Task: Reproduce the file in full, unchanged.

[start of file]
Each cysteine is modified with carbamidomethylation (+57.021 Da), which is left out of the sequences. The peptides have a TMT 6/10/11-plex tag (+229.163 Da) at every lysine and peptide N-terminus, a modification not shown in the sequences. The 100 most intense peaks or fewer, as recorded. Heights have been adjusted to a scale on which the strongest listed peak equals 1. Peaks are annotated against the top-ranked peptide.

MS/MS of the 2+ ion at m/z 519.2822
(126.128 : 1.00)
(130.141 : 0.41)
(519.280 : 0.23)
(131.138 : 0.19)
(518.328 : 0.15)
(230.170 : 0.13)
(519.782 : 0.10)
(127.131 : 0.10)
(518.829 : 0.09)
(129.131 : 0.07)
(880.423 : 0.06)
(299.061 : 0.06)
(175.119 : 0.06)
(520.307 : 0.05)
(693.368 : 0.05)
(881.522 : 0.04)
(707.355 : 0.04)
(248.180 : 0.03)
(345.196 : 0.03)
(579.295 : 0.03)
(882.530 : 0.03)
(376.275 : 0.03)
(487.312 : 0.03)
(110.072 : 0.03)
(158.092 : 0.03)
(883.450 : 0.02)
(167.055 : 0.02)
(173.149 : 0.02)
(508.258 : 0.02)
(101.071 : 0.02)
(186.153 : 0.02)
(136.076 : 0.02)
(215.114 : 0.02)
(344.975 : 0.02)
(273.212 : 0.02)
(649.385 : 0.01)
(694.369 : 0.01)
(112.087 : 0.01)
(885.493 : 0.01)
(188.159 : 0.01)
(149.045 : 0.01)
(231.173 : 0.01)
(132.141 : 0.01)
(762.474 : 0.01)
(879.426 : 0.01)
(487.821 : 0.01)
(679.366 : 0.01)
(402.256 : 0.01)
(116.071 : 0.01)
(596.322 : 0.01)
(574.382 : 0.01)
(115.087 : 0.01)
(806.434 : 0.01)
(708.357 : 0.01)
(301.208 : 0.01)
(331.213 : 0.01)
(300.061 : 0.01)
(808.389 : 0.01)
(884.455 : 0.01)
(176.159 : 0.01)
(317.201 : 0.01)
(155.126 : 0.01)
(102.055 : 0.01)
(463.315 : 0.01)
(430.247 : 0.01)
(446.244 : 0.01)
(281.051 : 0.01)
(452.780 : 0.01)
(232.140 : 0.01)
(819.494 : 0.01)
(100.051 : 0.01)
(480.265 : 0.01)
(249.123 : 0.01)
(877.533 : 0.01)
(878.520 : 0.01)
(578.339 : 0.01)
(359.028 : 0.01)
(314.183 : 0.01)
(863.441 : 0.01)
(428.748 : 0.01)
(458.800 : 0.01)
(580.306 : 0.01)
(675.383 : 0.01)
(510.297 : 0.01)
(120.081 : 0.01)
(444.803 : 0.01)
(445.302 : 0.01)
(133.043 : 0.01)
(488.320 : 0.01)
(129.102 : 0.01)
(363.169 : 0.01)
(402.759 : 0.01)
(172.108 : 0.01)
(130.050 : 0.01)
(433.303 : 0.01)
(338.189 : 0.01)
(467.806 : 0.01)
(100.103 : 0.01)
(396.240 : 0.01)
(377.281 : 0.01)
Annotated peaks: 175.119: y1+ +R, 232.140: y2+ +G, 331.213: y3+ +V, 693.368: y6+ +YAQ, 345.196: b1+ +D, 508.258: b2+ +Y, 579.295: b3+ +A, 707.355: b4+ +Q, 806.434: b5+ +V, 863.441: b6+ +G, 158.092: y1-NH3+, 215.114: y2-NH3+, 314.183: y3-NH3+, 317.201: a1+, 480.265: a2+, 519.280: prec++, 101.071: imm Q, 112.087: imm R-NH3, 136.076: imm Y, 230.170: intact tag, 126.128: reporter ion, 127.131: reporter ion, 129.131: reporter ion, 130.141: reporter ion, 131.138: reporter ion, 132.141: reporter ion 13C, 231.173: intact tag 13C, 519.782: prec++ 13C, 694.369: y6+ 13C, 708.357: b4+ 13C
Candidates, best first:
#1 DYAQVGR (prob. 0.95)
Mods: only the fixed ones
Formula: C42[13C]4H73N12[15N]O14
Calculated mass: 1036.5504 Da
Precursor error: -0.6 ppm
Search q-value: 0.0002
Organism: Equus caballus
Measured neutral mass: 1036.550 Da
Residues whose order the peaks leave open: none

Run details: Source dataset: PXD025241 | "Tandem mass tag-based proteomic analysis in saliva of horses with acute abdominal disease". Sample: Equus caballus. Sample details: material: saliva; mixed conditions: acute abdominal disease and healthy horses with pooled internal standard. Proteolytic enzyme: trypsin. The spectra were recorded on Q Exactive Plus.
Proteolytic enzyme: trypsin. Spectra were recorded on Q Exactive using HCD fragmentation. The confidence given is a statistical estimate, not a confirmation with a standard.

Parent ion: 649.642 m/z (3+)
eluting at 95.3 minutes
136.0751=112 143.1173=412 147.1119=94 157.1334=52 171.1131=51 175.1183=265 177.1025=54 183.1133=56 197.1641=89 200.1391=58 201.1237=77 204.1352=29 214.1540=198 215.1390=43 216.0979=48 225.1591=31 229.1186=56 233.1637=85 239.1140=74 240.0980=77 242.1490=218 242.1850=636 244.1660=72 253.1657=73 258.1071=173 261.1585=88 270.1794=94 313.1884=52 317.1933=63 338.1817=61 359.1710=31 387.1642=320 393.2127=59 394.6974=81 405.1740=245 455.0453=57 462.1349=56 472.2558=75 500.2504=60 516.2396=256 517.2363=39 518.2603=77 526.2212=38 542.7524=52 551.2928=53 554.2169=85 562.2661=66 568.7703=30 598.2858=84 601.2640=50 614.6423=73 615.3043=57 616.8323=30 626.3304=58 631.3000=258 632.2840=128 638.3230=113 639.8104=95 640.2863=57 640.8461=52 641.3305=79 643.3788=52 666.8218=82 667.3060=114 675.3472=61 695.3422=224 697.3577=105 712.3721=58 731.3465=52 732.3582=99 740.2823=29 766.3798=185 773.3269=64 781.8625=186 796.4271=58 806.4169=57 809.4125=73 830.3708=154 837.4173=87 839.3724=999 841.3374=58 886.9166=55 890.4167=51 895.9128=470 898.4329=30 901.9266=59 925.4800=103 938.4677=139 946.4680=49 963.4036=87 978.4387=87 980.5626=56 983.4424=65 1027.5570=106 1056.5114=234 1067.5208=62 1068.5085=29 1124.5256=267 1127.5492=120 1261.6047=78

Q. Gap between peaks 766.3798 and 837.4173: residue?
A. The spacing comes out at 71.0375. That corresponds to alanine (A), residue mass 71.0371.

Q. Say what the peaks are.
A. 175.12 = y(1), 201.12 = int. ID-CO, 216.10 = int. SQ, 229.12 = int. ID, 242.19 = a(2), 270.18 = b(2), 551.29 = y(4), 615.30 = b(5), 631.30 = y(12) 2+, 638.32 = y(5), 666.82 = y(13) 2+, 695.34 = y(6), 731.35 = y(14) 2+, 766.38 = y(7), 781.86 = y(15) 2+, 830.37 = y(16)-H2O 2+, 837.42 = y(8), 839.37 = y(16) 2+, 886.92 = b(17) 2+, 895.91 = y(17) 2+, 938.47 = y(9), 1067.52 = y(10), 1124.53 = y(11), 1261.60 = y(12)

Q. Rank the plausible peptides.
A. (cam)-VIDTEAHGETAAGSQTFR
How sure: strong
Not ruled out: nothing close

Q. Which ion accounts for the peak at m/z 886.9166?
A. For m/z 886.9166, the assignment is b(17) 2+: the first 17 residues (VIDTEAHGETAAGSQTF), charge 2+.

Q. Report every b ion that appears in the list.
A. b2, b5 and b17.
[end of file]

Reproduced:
Each cysteine is modified with carbamidomethylation (+57.021 Da), which is left out of the sequences. The peptides have a TMT 6/10/11-plex tag (+229.163 Da) at every lysine and peptide N-terminus, a modification not shown in the sequences. The 100 most intense peaks or fewer, as recorded. Heights have been adjusted to a scale on which the strongest listed peak equals 1. Peaks are annotated against the top-ranked peptide.

MS/MS of the 2+ ion at m/z 519.2822
(126.128 : 1.00)
(130.141 : 0.41)
(519.280 : 0.23)
(131.138 : 0.19)
(518.328 : 0.15)
(230.170 : 0.13)
(519.782 : 0.10)
(127.131 : 0.10)
(518.829 : 0.09)
(129.131 : 0.07)
(880.423 : 0.06)
(299.061 : 0.06)
(175.119 : 0.06)
(520.307 : 0.05)
(693.368 : 0.05)
(881.522 : 0.04)
(707.355 : 0.04)
(248.180 : 0.03)
(345.196 : 0.03)
(579.295 : 0.03)
(882.530 : 0.03)
(376.275 : 0.03)
(487.312 : 0.03)
(110.072 : 0.03)
(158.092 : 0.03)
(883.450 : 0.02)
(167.055 : 0.02)
(173.149 : 0.02)
(508.258 : 0.02)
(101.071 : 0.02)
(186.153 : 0.02)
(136.076 : 0.02)
(215.114 : 0.02)
(344.975 : 0.02)
(273.212 : 0.02)
(649.385 : 0.01)
(694.369 : 0.01)
(112.087 : 0.01)
(885.493 : 0.01)
(188.159 : 0.01)
(149.045 : 0.01)
(231.173 : 0.01)
(132.141 : 0.01)
(762.474 : 0.01)
(879.426 : 0.01)
(487.821 : 0.01)
(679.366 : 0.01)
(402.256 : 0.01)
(116.071 : 0.01)
(596.322 : 0.01)
(574.382 : 0.01)
(115.087 : 0.01)
(806.434 : 0.01)
(708.357 : 0.01)
(301.208 : 0.01)
(331.213 : 0.01)
(300.061 : 0.01)
(808.389 : 0.01)
(884.455 : 0.01)
(176.159 : 0.01)
(317.201 : 0.01)
(155.126 : 0.01)
(102.055 : 0.01)
(463.315 : 0.01)
(430.247 : 0.01)
(446.244 : 0.01)
(281.051 : 0.01)
(452.780 : 0.01)
(232.140 : 0.01)
(819.494 : 0.01)
(100.051 : 0.01)
(480.265 : 0.01)
(249.123 : 0.01)
(877.533 : 0.01)
(878.520 : 0.01)
(578.339 : 0.01)
(359.028 : 0.01)
(314.183 : 0.01)
(863.441 : 0.01)
(428.748 : 0.01)
(458.800 : 0.01)
(580.306 : 0.01)
(675.383 : 0.01)
(510.297 : 0.01)
(120.081 : 0.01)
(444.803 : 0.01)
(445.302 : 0.01)
(133.043 : 0.01)
(488.320 : 0.01)
(129.102 : 0.01)
(363.169 : 0.01)
(402.759 : 0.01)
(172.108 : 0.01)
(130.050 : 0.01)
(433.303 : 0.01)
(338.189 : 0.01)
(467.806 : 0.01)
(100.103 : 0.01)
(396.240 : 0.01)
(377.281 : 0.01)
Annotated peaks: 175.119: y1+ +R, 232.140: y2+ +G, 331.213: y3+ +V, 693.368: y6+ +YAQ, 345.196: b1+ +D, 508.258: b2+ +Y, 579.295: b3+ +A, 707.355: b4+ +Q, 806.434: b5+ +V, 863.441: b6+ +G, 158.092: y1-NH3+, 215.114: y2-NH3+, 314.183: y3-NH3+, 317.201: a1+, 480.265: a2+, 519.280: prec++, 101.071: imm Q, 112.087: imm R-NH3, 136.076: imm Y, 230.170: intact tag, 126.128: reporter ion, 127.131: reporter ion, 129.131: reporter ion, 130.141: reporter ion, 131.138: reporter ion, 132.141: reporter ion 13C, 231.173: intact tag 13C, 519.782: prec++ 13C, 694.369: y6+ 13C, 708.357: b4+ 13C
Candidates, best first:
#1 DYAQVGR (prob. 0.95)
Mods: only the fixed ones
Formula: C42[13C]4H73N12[15N]O14
Calculated mass: 1036.5504 Da
Precursor error: -0.6 ppm
Search q-value: 0.0002
Organism: Equus caballus
Measured neutral mass: 1036.550 Da
Residues whose order the peaks leave open: none

Run details: Source dataset: PXD025241 | "Tandem mass tag-based proteomic analysis in saliva of horses with acute abdominal disease". Sample: Equus caballus. Sample details: material: saliva; mixed conditions: acute abdominal disease and healthy horses with pooled internal standard. Proteolytic enzyme: trypsin. The spectra were recorded on Q Exactive Plus.
Proteolytic enzyme: trypsin. Spectra were recorded on Q Exactive using HCD fragmentation. The confidence given is a statistical estimate, not a confirmation with a standard.

Parent ion: 649.642 m/z (3+)
eluting at 95.3 minutes
136.0751=112 143.1173=412 147.1119=94 157.1334=52 171.1131=51 175.1183=265 177.1025=54 183.1133=56 197.1641=89 200.1391=58 201.1237=77 204.1352=29 214.1540=198 215.1390=43 216.0979=48 225.1591=31 229.1186=56 233.1637=85 239.1140=74 240.0980=77 242.1490=218 242.1850=636 244.1660=72 253.1657=73 258.1071=173 261.1585=88 270.1794=94 313.1884=52 317.1933=63 338.1817=61 359.1710=31 387.1642=320 393.2127=59 394.6974=81 405.1740=245 455.0453=57 462.1349=56 472.2558=75 500.2504=60 516.2396=256 517.2363=39 518.2603=77 526.2212=38 542.7524=52 551.2928=53 554.2169=85 562.2661=66 568.7703=30 598.2858=84 601.2640=50 614.6423=73 615.3043=57 616.8323=30 626.3304=58 631.3000=258 632.2840=128 638.3230=113 639.8104=95 640.2863=57 640.8461=52 641.3305=79 643.3788=52 666.8218=82 667.3060=114 675.3472=61 695.3422=224 697.3577=105 712.3721=58 731.3465=52 732.3582=99 740.2823=29 766.3798=185 773.3269=64 781.8625=186 796.4271=58 806.4169=57 809.4125=73 830.3708=154 837.4173=87 839.3724=999 841.3374=58 886.9166=55 890.4167=51 895.9128=470 898.4329=30 901.9266=59 925.4800=103 938.4677=139 946.4680=49 963.4036=87 978.4387=87 980.5626=56 983.4424=65 1027.5570=106 1056.5114=234 1067.5208=62 1068.5085=29 1124.5256=267 1127.5492=120 1261.6047=78

Q. Gap between peaks 766.3798 and 837.4173: residue?
A. The spacing comes out at 71.0375. That corresponds to alanine (A), residue mass 71.0371.

Q. Say what the peaks are.
A. 175.12 = y(1), 201.12 = int. ID-CO, 216.10 = int. SQ, 229.12 = int. ID, 242.19 = a(2), 270.18 = b(2), 551.29 = y(4), 615.30 = b(5), 631.30 = y(12) 2+, 638.32 = y(5), 666.82 = y(13) 2+, 695.34 = y(6), 731.35 = y(14) 2+, 766.38 = y(7), 781.86 = y(15) 2+, 830.37 = y(16)-H2O 2+, 837.42 = y(8), 839.37 = y(16) 2+, 886.92 = b(17) 2+, 895.91 = y(17) 2+, 938.47 = y(9), 1067.52 = y(10), 1124.53 = y(11), 1261.60 = y(12)

Q. Rank the plausible peptides.
A. (cam)-VIDTEAHGETAAGSQTFR
How sure: strong
Not ruled out: nothing close

Q. Which ion accounts for the peak at m/z 886.9166?
A. For m/z 886.9166, the assignment is b(17) 2+: the first 17 residues (VIDTEAHGETAAGSQTF), charge 2+.

Q. Report every b ion that appears in the list.
A. b2, b5 and b17.